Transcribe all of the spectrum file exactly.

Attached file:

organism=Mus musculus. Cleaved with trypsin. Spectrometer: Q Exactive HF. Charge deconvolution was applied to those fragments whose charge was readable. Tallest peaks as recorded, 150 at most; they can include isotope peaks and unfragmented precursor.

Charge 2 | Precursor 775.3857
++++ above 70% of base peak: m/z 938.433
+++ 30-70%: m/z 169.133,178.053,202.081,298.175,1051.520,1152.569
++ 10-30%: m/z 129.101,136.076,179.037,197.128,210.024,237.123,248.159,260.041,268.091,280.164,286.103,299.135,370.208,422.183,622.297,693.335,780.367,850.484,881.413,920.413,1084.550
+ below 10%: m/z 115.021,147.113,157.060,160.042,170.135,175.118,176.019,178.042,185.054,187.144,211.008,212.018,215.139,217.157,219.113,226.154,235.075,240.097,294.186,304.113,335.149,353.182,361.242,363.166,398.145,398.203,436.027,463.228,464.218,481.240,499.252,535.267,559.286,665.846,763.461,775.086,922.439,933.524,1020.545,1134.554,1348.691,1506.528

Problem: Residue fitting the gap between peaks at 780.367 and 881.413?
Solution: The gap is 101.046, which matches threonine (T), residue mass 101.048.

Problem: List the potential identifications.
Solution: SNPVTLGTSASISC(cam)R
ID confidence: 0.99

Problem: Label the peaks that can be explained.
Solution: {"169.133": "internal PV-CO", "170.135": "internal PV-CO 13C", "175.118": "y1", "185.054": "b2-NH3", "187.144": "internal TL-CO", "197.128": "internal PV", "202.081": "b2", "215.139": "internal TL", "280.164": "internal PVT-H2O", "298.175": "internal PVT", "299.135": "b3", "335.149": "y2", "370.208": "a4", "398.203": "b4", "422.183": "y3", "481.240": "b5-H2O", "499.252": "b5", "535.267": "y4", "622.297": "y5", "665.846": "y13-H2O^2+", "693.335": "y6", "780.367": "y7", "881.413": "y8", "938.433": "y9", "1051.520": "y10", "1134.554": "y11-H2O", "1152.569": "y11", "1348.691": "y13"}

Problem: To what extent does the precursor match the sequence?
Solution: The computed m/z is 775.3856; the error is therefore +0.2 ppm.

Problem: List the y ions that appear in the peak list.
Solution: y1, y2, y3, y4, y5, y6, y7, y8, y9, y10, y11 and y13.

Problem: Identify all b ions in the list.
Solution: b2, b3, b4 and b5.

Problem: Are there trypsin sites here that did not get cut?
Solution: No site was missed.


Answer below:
organism=Mus musculus. Cleaved with trypsin. Spectrometer: Q Exactive HF. Charge deconvolution was applied to those fragments whose charge was readable. Tallest peaks as recorded, 150 at most; they can include isotope peaks and unfragmented precursor.

Charge 2 | Precursor 775.3857
++++ above 70% of base peak: m/z 938.433
+++ 30-70%: m/z 169.133,178.053,202.081,298.175,1051.520,1152.569
++ 10-30%: m/z 129.101,136.076,179.037,197.128,210.024,237.123,248.159,260.041,268.091,280.164,286.103,299.135,370.208,422.183,622.297,693.335,780.367,850.484,881.413,920.413,1084.550
+ below 10%: m/z 115.021,147.113,157.060,160.042,170.135,175.118,176.019,178.042,185.054,187.144,211.008,212.018,215.139,217.157,219.113,226.154,235.075,240.097,294.186,304.113,335.149,353.182,361.242,363.166,398.145,398.203,436.027,463.228,464.218,481.240,499.252,535.267,559.286,665.846,763.461,775.086,922.439,933.524,1020.545,1134.554,1348.691,1506.528

Problem: Residue fitting the gap between peaks at 780.367 and 881.413?
Solution: The gap is 101.046, which matches threonine (T), residue mass 101.048.

Problem: List the potential identifications.
Solution: SNPVTLGTSASISC(cam)R
ID confidence: 0.99

Problem: Label the peaks that can be explained.
Solution: {"169.133": "internal PV-CO", "170.135": "internal PV-CO 13C", "175.118": "y1", "185.054": "b2-NH3", "187.144": "internal TL-CO", "197.128": "internal PV", "202.081": "b2", "215.139": "internal TL", "280.164": "internal PVT-H2O", "298.175": "internal PVT", "299.135": "b3", "335.149": "y2", "370.208": "a4", "398.203": "b4", "422.183": "y3", "481.240": "b5-H2O", "499.252": "b5", "535.267": "y4", "622.297": "y5", "665.846": "y13-H2O^2+", "693.335": "y6", "780.367": "y7", "881.413": "y8", "938.433": "y9", "1051.520": "y10", "1134.554": "y11-H2O", "1152.569": "y11", "1348.691": "y13"}

Problem: To what extent does the precursor match the sequence?
Solution: The computed m/z is 775.3856; the error is therefore +0.2 ppm.

Problem: List the y ions that appear in the peak list.
Solution: y1, y2, y3, y4, y5, y6, y7, y8, y9, y10, y11 and y13.

Problem: Identify all b ions in the list.
Solution: b2, b3, b4 and b5.

Problem: Are there trypsin sites here that did not get cut?
Solution: No site was missed.